CDS Connect: Occupational Factors Impacting Diabetes

Occupational Factors Impacting Diabetes

Description

This artifact presents the National Institute for Occupational Safety and Health (NIOSH), Association of Occupational and Environmental, Diabetes subject matter expert (SME) group's recommendations (2015) for practitioners and patients regarding educational materials for working diabetic patients with jobs that entail factors which might impact the control of their diabetes, specifically: shiftwork; temperature extremes; heavy physical activity; and difficulty taking medications or eating regularly. It additionally identifies safety sensitive activities (i.e., scenarios where incapacitation of the employee performing these activities in a job could place the employee or others at risk of harm).

Creation Date
Version
0.1.0
Status
Experimental
True

Artifact Creation and Usage

Contributors

Allen, A, Welch, L, Kirkland, K, et al. Development of a Diabetes Mellitus Knowledge Resource for Clinical Decision Support Assisting Primary Care Physicians With Work-Related Issues. J Occup Environ Med. 2017;59(11): e236-e239.

IP Attestation The author asserts that this artifact has been developed in compliance with the intellectual property rights attributed to the source material.
Repository Information
Approval Date
Publication Date
Last Review Date
Knowledge Level

Structured code that is interpretable by a computer (includes data elements, value sets, logic)

Purpose and Usage
Purpose

Presents educational materials for practitioners and patients regarding issues with work schedules and work conditions that could put a diabetic patient at compromise, specifically shift work, temperature extremes, heavy physical activity, difficulty taking medications or eating regularly, and safety sensitive activities.

Intended Population

Working individuals with a diagnosis of diabetes

Usage

Intended for primary care providers (however, it is pertinent to any specialist treating a diabetic patient)

Cautions

The SME Group "...could not find a guideline that specifically addressed management of diabetes during shift work.  The guidance provided is based on an understanding of factors that raise or lower blood sugar and that impact a person’s use of insulin, such as physically demanding work, circumstances that increase cortisone output, or lack of food during periods of low blood sugar."  The SME Group "...utilized what we know about factors present at work to provide guidance for management of a patient with diabetes working in those environments" (CDC/NIOSH 2015).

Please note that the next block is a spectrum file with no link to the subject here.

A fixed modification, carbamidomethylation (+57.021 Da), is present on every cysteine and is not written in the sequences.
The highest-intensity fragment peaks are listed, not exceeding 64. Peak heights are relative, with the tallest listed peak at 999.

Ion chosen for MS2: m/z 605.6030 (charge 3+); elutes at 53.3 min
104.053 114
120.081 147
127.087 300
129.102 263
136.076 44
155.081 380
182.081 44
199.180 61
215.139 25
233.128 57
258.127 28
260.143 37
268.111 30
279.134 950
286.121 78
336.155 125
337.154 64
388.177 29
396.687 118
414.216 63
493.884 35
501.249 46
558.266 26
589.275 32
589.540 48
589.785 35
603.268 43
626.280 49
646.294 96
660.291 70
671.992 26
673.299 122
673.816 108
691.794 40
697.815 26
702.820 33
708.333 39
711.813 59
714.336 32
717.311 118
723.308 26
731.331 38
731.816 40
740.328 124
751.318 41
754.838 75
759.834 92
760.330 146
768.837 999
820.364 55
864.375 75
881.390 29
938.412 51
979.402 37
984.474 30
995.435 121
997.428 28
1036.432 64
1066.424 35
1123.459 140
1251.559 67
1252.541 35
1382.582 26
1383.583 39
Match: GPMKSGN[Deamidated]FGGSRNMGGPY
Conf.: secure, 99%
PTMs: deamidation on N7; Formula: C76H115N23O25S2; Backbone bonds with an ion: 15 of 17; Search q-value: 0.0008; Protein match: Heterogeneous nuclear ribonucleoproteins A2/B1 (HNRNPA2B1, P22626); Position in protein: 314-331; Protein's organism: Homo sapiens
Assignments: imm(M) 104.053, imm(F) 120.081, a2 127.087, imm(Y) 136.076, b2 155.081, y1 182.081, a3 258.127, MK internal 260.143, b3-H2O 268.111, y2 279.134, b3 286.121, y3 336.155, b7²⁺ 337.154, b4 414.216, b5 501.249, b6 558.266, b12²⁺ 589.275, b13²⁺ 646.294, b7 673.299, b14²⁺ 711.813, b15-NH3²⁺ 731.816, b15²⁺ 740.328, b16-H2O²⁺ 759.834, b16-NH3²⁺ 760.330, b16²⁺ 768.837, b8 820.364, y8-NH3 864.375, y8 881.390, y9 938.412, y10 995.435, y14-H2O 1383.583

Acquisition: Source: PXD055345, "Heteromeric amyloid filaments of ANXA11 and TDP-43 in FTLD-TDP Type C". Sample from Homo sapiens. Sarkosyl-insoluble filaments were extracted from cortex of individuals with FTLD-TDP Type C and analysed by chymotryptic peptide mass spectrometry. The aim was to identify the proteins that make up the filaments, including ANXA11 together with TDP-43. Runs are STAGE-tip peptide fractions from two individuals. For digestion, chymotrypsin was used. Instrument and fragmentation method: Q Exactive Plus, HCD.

The recommendations do not include all work scenarios (e.g. works two jobs that include shift work, works full time and then a part-time job, summer work only).  They do not specify other variables such as the degrees of temperature extreme, length of exposure, specific criteria for heavy physical activity, or list all safety sensitive jobs.

This artifact was developed to demonstrate how CDS expressed using HL7 standards can facilitate interoperability. As such, it is one of several components of the Value-Based Care Use Case exhibited in the 2018 HIMSS Interoperability Showcase. To meet strict deadlines for the Showcase, this artifact expresses only a small portion of the overall Occupational Factors Which Impact Diabetes guideline (i.e., evaluation of occupational factors to determine if education materials are indicated). Subsequent versions of the artifact will likely include a broader expression of the care algorithm as depicted on page 11 of the attached guideline.

Note: At present, codes depicting the five "occupational factors" in the CQL expression (e.g., shift work) are placeholders. The temporary codes will be replaced with permanent, standardized codes once comprehensive study of the source guideline by Georgia Tech Research Institute concludes in May 2018.

Please be aware that this artifact is in a very early draft state and has not been tested in a live clinical setting. Careful review is advised as additional refinements may be indicated.

Supporting Evidence
Source Description

Derived from the NIOSH, Diabetes SME Group's Final Knowledge Resource Report, titled "Using Electronic Health Records and Clinical Decision Support to Provide Guidance on Occupational Factors Which Impact Diabetes: A Final Knowledge Resource Report" (CDC/NIOSH 2015)

The report addresses:

  • The management of diabetes when a patient has workplace factors such as shift work, temperature extremes, exertion variances and time limitations (for medication and proper meals) that can affect blood sugar 
  • How impairment of physical or mental function due to hypoglycemia may impact patient or public safety
  • Guidance that exists for work restrictions for individuals with diabetes
References

National Institute for Occupational Safety and Health, Association of Occupational and Environmental, Diabetes subject matter expert group.  December 4, 2015. Using Electronic Health Records and Clinical Decision Support to Provide Guidance on Occupational Factors Which Impact Diabetes: A Final Knowledge Resource Report. Produced under CDC/NIOSH contract 212-2014-M-59011.